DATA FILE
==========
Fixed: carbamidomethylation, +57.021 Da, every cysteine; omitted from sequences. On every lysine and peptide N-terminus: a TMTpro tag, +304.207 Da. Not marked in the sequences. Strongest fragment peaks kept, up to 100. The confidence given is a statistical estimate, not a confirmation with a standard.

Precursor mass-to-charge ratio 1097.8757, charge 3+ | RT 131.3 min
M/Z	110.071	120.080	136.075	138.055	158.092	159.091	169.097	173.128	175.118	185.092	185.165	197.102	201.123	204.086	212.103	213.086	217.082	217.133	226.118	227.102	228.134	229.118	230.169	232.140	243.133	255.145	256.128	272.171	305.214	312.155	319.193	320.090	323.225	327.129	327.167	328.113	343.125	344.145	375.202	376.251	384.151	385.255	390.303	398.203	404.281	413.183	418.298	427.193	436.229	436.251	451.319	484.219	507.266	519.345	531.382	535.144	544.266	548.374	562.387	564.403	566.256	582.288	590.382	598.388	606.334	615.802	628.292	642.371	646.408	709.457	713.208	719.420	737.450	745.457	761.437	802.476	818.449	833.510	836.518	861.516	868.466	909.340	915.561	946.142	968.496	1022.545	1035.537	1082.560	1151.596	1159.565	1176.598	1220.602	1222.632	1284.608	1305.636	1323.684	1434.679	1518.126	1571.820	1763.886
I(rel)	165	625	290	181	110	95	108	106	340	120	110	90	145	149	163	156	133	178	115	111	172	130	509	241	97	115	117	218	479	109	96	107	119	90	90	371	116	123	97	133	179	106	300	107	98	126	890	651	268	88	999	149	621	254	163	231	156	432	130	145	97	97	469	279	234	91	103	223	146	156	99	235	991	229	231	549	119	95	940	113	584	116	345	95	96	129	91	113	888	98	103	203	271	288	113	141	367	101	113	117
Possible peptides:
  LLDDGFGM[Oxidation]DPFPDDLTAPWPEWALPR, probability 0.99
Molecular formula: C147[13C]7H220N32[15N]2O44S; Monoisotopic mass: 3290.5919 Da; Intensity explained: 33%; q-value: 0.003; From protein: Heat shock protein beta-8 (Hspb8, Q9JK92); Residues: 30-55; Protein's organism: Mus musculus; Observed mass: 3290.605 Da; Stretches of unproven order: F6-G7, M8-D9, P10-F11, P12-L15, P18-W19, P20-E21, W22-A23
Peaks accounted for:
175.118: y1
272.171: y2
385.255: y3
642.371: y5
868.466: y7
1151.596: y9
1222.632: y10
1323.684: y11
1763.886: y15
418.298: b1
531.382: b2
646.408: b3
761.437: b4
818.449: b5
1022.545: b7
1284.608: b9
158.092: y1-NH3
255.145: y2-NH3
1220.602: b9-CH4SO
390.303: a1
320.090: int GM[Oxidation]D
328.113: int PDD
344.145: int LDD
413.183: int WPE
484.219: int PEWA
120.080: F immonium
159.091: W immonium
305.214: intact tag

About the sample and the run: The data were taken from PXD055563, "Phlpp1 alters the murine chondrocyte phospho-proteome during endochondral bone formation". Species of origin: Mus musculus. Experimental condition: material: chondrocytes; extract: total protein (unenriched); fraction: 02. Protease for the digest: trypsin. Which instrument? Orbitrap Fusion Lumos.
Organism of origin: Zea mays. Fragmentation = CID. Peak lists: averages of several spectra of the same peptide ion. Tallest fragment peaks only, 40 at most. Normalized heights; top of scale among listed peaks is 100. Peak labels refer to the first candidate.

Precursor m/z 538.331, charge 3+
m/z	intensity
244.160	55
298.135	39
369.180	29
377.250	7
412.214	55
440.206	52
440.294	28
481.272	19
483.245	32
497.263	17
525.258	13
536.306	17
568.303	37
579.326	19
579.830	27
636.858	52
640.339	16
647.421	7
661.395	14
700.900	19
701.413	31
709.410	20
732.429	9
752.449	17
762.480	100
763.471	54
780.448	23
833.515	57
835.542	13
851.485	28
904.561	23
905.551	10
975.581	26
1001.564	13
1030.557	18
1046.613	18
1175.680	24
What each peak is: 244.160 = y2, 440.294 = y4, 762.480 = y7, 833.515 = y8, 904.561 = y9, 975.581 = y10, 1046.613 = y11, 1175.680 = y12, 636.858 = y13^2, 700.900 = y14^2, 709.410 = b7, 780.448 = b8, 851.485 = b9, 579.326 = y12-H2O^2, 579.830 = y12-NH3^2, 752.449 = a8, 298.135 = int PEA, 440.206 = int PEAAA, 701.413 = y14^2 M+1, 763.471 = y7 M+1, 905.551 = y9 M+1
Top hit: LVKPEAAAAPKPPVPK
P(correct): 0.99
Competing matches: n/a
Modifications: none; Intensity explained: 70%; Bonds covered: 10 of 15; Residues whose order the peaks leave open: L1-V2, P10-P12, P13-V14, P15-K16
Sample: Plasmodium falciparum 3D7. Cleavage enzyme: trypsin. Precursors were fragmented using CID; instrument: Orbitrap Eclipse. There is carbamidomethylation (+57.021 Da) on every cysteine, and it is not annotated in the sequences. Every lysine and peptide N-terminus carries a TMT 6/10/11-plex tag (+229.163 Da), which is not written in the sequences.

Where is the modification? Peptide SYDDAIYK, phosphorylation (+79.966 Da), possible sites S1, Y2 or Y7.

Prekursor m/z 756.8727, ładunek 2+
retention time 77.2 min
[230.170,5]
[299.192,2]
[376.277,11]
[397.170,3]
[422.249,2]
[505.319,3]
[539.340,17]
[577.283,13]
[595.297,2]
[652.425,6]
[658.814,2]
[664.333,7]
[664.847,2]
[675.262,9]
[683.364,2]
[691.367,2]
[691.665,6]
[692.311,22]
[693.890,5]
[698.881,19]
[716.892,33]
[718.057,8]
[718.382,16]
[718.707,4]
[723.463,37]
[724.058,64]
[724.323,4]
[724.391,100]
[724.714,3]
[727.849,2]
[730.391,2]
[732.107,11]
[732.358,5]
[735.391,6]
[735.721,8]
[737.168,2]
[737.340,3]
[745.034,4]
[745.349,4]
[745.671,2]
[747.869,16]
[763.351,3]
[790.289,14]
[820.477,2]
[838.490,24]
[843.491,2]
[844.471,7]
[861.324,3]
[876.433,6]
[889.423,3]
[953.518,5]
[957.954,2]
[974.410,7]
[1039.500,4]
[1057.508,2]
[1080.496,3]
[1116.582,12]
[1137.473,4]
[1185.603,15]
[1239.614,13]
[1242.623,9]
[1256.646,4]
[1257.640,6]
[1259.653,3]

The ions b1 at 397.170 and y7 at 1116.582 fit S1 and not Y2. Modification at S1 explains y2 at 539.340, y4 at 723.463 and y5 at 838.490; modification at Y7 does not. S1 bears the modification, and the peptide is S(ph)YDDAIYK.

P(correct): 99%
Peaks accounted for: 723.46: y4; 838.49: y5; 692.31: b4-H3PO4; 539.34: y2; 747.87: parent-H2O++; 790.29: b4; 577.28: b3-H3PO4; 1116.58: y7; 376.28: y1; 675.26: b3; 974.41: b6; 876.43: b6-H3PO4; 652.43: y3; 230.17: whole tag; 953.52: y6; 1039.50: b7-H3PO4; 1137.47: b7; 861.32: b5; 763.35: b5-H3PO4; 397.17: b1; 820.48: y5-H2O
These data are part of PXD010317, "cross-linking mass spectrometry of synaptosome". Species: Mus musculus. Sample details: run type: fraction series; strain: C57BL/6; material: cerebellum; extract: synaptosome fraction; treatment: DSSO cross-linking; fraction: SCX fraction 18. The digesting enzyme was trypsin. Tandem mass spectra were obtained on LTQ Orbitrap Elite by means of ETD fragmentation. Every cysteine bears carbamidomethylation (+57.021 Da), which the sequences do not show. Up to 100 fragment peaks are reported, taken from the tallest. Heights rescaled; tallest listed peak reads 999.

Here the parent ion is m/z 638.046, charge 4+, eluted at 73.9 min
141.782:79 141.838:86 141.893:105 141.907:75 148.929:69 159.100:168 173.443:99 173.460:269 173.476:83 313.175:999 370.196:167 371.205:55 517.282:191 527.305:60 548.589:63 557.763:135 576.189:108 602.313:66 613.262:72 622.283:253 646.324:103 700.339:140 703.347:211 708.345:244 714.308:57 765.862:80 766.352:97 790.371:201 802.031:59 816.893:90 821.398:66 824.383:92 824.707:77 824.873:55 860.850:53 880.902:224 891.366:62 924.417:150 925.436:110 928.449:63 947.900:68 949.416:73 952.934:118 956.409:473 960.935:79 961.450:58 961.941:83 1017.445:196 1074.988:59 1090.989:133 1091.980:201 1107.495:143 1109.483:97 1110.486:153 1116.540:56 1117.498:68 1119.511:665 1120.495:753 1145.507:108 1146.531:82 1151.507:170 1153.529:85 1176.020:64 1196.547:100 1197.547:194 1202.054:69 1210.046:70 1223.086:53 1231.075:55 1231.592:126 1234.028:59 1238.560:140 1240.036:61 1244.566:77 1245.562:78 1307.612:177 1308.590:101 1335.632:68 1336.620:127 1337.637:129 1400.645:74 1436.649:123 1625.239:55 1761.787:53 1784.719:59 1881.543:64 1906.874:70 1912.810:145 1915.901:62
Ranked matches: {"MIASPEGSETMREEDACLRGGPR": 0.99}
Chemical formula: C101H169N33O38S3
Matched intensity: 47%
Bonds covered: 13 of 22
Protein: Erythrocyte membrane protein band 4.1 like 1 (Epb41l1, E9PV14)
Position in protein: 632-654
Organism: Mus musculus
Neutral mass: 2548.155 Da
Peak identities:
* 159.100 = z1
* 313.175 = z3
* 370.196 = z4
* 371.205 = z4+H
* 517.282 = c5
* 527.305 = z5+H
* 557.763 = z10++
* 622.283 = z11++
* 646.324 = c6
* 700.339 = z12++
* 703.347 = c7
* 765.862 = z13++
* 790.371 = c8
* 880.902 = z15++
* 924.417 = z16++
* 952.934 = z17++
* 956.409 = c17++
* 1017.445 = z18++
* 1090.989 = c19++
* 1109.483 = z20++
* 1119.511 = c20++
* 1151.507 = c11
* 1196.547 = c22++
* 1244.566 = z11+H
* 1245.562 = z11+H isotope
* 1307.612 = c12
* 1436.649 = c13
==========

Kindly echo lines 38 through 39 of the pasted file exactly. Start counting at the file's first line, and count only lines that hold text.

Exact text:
Organism of origin: Zea mays. Fragmentation = CID. Peak lists: averages of several spectra of the same peptide ion. Tallest fragment peaks only, 40 at most. Normalized heights; top of scale among listed peaks is 100. Peak labels refer to the first candidate.

Precursor m/z 538.331, charge 3+